Teaching at Princeton University, October 2015

Drilling down: Trees offer clues to past climate

by Leda Kopach, Princeton Institute for International and Regional Studies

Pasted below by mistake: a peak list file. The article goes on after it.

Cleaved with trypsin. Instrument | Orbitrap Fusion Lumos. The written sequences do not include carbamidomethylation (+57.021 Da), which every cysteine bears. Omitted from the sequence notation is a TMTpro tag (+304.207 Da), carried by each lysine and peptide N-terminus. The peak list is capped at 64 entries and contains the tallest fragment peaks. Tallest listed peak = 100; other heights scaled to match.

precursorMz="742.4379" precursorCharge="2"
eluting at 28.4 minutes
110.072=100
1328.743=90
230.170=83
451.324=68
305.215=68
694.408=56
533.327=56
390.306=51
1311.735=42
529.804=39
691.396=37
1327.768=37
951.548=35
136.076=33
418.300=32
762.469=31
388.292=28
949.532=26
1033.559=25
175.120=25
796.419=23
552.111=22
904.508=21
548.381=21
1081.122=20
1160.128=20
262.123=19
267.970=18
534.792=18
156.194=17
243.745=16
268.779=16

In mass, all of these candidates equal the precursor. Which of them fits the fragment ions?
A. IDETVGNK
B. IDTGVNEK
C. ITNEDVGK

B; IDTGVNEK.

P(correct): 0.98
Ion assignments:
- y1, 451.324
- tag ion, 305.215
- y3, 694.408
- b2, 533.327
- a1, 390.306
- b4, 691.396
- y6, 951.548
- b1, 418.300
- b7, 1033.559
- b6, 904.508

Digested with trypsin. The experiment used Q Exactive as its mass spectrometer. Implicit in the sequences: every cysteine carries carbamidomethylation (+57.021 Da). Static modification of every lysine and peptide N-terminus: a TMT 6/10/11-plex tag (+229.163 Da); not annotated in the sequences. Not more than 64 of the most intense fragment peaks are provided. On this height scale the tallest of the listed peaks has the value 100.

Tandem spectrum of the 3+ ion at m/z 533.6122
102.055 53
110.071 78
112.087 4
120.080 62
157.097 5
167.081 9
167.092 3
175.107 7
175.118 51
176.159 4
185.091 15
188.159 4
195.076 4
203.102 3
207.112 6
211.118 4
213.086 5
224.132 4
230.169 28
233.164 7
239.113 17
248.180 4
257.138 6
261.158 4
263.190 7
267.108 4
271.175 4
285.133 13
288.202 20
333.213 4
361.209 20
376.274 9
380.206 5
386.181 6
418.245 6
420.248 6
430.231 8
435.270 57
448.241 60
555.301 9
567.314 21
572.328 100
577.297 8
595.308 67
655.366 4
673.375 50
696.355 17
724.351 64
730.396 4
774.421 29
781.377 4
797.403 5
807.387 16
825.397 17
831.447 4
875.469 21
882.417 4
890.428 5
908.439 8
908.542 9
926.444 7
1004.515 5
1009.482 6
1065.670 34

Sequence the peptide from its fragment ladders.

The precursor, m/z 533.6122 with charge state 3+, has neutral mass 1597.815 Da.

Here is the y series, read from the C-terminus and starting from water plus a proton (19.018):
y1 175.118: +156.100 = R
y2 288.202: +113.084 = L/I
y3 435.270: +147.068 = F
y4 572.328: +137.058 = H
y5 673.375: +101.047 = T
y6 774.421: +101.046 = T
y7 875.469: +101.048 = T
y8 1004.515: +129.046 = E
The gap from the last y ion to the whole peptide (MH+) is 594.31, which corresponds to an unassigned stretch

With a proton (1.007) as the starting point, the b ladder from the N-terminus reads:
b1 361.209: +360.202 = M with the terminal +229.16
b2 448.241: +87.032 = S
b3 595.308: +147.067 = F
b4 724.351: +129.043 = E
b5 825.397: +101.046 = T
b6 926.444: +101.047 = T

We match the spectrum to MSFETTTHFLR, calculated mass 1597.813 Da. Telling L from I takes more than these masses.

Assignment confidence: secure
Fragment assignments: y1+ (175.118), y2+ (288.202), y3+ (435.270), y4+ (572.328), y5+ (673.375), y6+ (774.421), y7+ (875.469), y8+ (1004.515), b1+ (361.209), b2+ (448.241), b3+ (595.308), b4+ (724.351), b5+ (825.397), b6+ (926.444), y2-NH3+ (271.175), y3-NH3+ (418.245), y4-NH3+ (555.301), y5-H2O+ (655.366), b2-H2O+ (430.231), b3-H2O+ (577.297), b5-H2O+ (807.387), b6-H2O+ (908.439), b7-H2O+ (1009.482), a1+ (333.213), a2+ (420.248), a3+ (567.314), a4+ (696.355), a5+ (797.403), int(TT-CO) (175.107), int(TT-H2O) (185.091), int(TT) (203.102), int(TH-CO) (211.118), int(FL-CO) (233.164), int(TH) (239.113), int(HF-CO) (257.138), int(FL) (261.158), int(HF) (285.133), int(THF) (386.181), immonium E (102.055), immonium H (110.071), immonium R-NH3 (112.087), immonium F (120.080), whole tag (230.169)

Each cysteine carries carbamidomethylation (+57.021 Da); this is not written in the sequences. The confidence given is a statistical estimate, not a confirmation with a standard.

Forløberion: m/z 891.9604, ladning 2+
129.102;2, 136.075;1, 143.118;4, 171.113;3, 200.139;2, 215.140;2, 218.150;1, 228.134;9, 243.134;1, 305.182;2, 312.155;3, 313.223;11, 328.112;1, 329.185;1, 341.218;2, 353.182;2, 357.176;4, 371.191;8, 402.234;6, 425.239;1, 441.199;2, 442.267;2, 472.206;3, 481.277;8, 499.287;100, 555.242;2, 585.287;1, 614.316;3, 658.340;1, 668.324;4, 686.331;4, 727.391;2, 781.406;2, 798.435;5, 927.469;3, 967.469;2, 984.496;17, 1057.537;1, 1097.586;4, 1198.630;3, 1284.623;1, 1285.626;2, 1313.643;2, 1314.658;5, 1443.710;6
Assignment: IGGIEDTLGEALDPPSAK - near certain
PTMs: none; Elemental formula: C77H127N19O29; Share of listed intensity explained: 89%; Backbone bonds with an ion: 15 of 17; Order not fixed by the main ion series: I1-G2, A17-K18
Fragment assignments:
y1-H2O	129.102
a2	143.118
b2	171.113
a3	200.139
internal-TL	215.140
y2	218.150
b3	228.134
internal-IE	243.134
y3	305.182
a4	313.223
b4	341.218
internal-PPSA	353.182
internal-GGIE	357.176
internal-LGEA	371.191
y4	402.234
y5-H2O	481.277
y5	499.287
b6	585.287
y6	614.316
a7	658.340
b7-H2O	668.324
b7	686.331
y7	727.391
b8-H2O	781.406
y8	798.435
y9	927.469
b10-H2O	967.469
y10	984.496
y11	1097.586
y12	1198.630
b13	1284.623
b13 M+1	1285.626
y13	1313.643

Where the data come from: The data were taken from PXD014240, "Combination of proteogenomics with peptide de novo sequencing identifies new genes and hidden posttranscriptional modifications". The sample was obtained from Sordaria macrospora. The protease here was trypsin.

Instructors Ulf Büntgen of the Swiss Federal Research Institute (left) and Jürg Luterbacher of Justus Liebig University in Germany (center) work with Georgetown University Ph.D. student Jackson Perry to remove and examine a tree core on the Princeton campus. (Photos by Denise Applewhite, Office of Communications)“There are more clues to the past lurking beneath a tree’s bark than just rings to count. Hunting down that evidence starts with a simple boring device, as demonstrated recently along Washington Road on the Princeton University campus as 15 graduate students, researchers and junior faculty, guided by instructors, extracted a long, thin piece of a conifer’s core during a workshop on dendroclimatology — the science of determining past climates from trees.After boring the sample, which doesn’t harm the tree, the workshop participants took turns examining the wood and its telling characteristics, gaining insights into the tree’s history, including its environment and the surrounding climate. Through quick observation and ring counting, participants estimated that the conifer was approximately 40 years old. The workshop was part of the new Climate Change and History Research Initiative, launched this fall at the Princeton Institute for International and Regional Studies, which looks broadly at a variety of factors that shed light on climate and history.” …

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